Earth’s Atmosphere

Which Gases Make Up Earth’s Atmosphere?

Composition of the Atmosphere
Composition of the Atmosphere

Earth’s relatively thin atmosphere primarily consists of a mixture of nitrogen (78%) and oxygen (21%) gases. The remaining 1% contains several inactive gases (i.e., argon, neon, helium, hydrogen, and xenon) and several other gases that vary in concentration (i.e., water vapor, carbon dioxide, methane, nitrous oxide, ozone, and chlorofluorocarbons). Although water vapor and carbon dioxide make up a very small amount of the gases in Earth’s atmosphere, they are very important because of their ability to absorb heat. Throughout the upcoming modules, you will learn much more about why and how the concentrations of water vapor and carbon dioxide vary.


How is Earth's Atmosphere Structured?

Earth’s atmosphere is relatively thin, extending up to at least 500 kilometers (300 miles) above the planet’s surface. The atmosphere is structured in different layers according mainly to variations in temperature.

Layers in the Atmosphere
Layers in the Atmosphere


The lowest layer is known as the troposphere, which makes up approximately 75% of the total mass of the atmosphere and contains 99% of the atmosphere’s water. The troposphere extends up to approximately 11 kilometers (7 miles) from the surface and is the layer where atmospheric gases are most concentrated. Nearly all weather happens in the troposphere, and the jet stream — a narrow, fast-moving “river” of wind — flows at the upper edge of this layer of the atmosphere.

Air temperature in the troposphere typically decreases as altitude increases as a result of three mechanisms of heat transfer (radiation, conduction, and convection). You will learn more about these heat transfer mechanisms in the next section on Earth’s energy balance, but here is a brief overview.

Solar radiation passes through Earth’s atmosphere and heats up the planet’s surface. The oceans and land absorb approximately half of this incoming solar radiation while a small fraction is emitted back into the atmosphere as infrared radiation. The heat absorbed by Earth’s surface is then transferred directly from the land (or the water) to the cooler air closest to the surface through conduction (the direct spread of heat from one substance to another). Once heated, this air becomes less dense (or lighter) and rises through a process called convection. As the air rises, it expands and discharges its heat as it flows upward through the troposphere. After the heat is discharged and the air cools, it becomes denser and begins to sink. Consequently, the troposphere is generally warmest near Earth’s surface and coolest at its highest point.


The next layer, known as the stratosphere, extends from the troposphere upward to approximately 50 kilometers (31 miles) above Earth’s surface. In the stratosphere, air temperature begins to increase.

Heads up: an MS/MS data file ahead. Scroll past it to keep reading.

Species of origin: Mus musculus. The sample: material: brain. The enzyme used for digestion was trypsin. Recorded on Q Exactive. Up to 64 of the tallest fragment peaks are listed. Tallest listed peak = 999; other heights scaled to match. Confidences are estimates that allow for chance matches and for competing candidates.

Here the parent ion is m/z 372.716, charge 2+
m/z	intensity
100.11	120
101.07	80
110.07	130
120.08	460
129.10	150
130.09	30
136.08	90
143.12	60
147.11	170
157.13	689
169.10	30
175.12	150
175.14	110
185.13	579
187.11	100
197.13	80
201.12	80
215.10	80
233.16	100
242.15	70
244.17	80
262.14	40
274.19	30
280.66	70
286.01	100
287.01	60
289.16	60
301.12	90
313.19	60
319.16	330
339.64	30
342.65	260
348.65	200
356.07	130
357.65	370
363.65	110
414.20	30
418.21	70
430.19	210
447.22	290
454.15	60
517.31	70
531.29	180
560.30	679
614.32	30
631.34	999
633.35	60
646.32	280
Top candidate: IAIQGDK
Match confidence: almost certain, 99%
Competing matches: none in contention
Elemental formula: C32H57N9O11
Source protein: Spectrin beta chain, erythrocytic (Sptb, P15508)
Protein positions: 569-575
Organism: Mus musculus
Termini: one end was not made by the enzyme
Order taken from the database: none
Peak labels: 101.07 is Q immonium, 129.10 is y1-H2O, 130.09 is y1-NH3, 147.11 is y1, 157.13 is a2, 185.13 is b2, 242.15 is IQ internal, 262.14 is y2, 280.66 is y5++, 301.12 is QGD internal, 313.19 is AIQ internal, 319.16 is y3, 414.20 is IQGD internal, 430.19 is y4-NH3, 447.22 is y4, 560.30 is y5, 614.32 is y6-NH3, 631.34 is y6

Ozone, a form of oxygen with three atoms per molecule, is concentrated in the stratosphere. Ozone absorbs most of the ultraviolet (UV) radiation coming from the sun, preventing this radiation from reaching Earth’s surface. UV radiation is harmful to living things because it damages and destroys cells.

The absorption of UV radiation in this ozone layer causes temperature to increase, creating what is known as a temperature inversion — where air temperature increases with height rather than decreases, as it does in the troposphere.

The Ozone Hole

Ozone Hole – Sept. 2001
Ozone Hole – Sept. 2001.Image Credit: NASA

About 30 years ago, scientists discovered that the ozone layer was breaking down, so much that a large hole formed over Antarctica. Chlorofluorocarbons (CFCs) were discovered to be the cause of the decrease in ozone. Man-made CFCs are used as coolants in air conditioners and refrigerators and in aerosol spray cans. Most countries have stopped using the most harmful CFCs, and the concentration of ozone in the upper atmosphere is now increasing.


Above the stratosphere, lies the mesosphere, which stretches to approximately 90 kilometers (56 miles) above the surface of Earth. In the mesosphere, temperature begins to decrease again. The mesosphere’s lower temperature results, in part, from the low concentration of ozone, so little solar radiation is absorbed in this layer. The mesosphere is dark, with air pressure so low that a human could not survive in this layer.


The thermosphere lies above the mesosphere and extends approximately 600 kilometers (373 miles) beyond Earth’s surface. Temperature begins to increase again in the thermosphere. The increase in temperature, or inversion, is due in part to the absorption of UV and x-ray radiation and the impact of the solar wind — a continuous stream of protons and electrons given off by the sun. Low Earth orbit (LEO) satellites — like the International Space Station — circle our planet in the thermosphere.


The exosphere represents the outermost layer of Earth’s atmosphere. It extends from the top of the thermosphere to 10,000 kilometers (6,214 miles) above Earth’s surface. In this layer, atoms and molecules escape into space, and higher altitude satellites orbit our planet.

In the next section, we will discuss the effects of radiation in more detail as well as the role this energy plays in maintaining Earth’s climate.